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  • Diana Schneidman

Why bother?

Lately I’ve been working with someone who is a tad pessimistic.

Actually, he calls himself a “realist.”

He follows the stock market and the political scene and he says there are no solopro (freelance and consulting) assignments out there. Every business is contracting, not expanding. No one is hiring. No one has any money to spend. And if they are hiring and spending money, they can get it done cheaper overseas.

Yes!! That’s what I love to hear!!!

It’s officially hopeless.

Now I can go back to doing what I do best: watching TV. Now’s the time to watch all the recorded TV shows collecting e-dust. Then I’ll wile away a few hours on Bravo, home of inane reality TV.

And to make a good day even better, I’ll munch on chips and dip.

I love bad economic indicators. They save me more time than computer upgrades and carry-out dinners combined. Because if I didn’t know in advance that nothing will work, I’d have to waste time marketing.

Now for the negative side: Unfortunately, marketing effort still succeeds.

I’ve written previously about the miracle of making 1,000 calls. Phone 1,000 individuals who are valid prospects for your services, and freelance / consulting gigs will magically appear. It’s like some kind of David Copperfield trick.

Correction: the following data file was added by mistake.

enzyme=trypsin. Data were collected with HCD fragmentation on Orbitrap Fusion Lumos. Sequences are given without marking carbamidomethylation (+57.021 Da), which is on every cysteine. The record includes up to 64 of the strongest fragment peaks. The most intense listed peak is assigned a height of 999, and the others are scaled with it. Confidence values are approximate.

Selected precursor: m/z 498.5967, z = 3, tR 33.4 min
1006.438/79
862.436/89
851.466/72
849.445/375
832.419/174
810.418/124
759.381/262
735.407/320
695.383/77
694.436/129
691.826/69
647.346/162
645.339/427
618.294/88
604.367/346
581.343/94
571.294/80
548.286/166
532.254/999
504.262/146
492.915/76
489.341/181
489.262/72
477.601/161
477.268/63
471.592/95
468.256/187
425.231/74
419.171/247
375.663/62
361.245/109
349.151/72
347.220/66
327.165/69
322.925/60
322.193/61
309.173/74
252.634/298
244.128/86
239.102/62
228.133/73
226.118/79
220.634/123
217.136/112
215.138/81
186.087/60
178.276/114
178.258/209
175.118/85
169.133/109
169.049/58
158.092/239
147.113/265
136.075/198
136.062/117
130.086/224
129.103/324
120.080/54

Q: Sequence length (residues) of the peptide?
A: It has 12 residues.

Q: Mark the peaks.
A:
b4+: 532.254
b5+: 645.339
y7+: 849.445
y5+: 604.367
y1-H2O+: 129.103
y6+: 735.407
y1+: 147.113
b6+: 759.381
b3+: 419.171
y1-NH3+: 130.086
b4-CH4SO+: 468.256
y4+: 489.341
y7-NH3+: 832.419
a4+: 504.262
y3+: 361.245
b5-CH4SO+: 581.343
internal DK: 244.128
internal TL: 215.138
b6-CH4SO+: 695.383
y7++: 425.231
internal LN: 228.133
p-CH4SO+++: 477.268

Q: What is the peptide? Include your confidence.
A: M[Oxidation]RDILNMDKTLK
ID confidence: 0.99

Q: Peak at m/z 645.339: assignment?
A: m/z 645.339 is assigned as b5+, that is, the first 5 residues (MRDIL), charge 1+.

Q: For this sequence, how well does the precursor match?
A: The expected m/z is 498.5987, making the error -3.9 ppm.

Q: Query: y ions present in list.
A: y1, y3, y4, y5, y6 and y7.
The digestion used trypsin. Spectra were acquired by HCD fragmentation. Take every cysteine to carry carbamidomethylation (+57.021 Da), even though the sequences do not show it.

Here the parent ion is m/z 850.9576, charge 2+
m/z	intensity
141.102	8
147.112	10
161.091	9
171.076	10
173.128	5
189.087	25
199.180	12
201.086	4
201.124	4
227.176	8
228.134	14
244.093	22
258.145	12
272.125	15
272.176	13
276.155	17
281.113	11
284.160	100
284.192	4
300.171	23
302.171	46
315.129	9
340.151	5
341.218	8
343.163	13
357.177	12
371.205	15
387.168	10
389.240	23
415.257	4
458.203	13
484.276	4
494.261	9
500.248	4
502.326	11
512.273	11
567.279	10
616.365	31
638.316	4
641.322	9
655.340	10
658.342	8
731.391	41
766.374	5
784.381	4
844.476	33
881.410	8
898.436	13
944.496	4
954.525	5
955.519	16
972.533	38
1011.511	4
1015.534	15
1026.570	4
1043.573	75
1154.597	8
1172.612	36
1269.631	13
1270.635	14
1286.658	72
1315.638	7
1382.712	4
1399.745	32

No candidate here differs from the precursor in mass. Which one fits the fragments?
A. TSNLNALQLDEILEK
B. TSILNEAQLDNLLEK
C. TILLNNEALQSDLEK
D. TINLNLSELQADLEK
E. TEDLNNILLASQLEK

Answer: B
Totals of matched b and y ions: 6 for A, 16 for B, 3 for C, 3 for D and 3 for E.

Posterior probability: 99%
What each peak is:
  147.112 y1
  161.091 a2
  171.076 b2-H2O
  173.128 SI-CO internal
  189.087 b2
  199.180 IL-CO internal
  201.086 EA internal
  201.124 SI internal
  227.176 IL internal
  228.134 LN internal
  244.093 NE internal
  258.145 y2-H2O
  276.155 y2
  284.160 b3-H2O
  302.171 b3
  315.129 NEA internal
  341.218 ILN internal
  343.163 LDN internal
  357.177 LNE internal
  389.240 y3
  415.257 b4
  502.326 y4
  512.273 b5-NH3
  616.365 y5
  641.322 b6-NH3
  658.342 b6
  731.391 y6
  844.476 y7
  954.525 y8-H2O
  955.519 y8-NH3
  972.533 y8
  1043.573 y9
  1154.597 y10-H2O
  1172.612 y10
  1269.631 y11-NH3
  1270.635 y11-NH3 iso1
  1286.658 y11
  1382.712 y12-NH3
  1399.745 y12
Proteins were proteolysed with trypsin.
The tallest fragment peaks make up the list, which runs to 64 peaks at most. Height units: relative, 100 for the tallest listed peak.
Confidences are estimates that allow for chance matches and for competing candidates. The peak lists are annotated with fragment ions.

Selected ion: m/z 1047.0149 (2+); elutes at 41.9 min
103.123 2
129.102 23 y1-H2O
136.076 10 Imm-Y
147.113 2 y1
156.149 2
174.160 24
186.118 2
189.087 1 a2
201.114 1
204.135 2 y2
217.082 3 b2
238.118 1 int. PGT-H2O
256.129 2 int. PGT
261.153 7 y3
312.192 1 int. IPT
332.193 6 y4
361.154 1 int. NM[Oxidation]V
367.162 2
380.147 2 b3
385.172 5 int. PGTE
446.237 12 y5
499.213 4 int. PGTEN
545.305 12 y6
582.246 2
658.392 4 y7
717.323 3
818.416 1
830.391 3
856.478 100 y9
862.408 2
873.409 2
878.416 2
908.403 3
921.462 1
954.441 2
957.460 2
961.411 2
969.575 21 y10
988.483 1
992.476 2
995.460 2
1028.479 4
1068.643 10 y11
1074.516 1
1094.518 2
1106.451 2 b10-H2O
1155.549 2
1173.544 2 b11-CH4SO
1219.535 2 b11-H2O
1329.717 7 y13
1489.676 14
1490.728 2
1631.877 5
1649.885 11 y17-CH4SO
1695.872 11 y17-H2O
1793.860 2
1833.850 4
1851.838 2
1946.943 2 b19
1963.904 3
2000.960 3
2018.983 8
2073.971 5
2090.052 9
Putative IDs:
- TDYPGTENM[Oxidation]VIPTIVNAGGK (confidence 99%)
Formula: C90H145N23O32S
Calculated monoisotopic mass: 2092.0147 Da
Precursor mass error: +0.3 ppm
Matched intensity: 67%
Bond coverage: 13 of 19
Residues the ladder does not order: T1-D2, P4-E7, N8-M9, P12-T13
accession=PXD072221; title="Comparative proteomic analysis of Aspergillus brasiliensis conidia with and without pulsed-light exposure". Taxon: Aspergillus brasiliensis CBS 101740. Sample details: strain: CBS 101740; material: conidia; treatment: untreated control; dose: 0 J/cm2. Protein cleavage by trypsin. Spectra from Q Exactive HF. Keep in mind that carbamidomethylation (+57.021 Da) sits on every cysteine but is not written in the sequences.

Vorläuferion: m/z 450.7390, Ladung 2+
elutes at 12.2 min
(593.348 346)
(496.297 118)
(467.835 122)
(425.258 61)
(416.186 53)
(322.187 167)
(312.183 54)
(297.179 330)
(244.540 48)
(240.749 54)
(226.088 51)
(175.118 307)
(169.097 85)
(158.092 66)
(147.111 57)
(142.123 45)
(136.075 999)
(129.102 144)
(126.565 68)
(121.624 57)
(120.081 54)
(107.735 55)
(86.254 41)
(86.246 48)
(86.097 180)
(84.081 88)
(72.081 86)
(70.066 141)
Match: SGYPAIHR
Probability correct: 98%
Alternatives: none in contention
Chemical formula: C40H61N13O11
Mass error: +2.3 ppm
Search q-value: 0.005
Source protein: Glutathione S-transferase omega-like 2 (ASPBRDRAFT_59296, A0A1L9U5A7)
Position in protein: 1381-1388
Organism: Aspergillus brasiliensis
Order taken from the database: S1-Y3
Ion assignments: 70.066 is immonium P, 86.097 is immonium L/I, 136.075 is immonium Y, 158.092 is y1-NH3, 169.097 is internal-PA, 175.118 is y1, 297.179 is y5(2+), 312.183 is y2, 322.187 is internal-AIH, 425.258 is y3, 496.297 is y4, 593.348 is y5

Even when “the big picture” implies that marketing is futile, that simply isn’t the case.

Marketing is not without risk. Even after 1,000 calls it is theoretically possible you will have no assignments. (OK, maybe the 1,001th call will be the lucky one.)

Or you risk proving that your theory of life’s futility will prove wrong. (I hate being wrong, even when I’m making money. Sulking is so much fun.)

And even if somehow you don’t get work now, you risk that by putting out the fish hooks, you will eventually catch the big ones that are still upstream. You’ll have a tested list of contacts, and better yet, people will remember you when they have work to be done in the future. (Unless you believe the economy will never pick up.)

The other day I was talking to a friend who offers virtual assistant services to the realtor market. Now that’s an industry we all know is in the crapper.

But surprisingly, her business is growing and she’s not slashing her rates to grow it.

No matter what we think we know, every industry has people who haven’t thrown in the towel. They continue to compete and they continue to spend money on their business in order to compete more effectively.

We tend to think the marketplace is flooded with talent, but when we ourselves look for talent to hire, it doesn’t seem to be true.

Take website developers. It seems like a lot of people are in this field, but when you talk to marketers, it’s amazing how many people are waiting for their web person to finally do the work they’ve promised.

In short, talented people who meet deadlines are in demand, no matter what the headlines imply.

Originally posted 11-3-09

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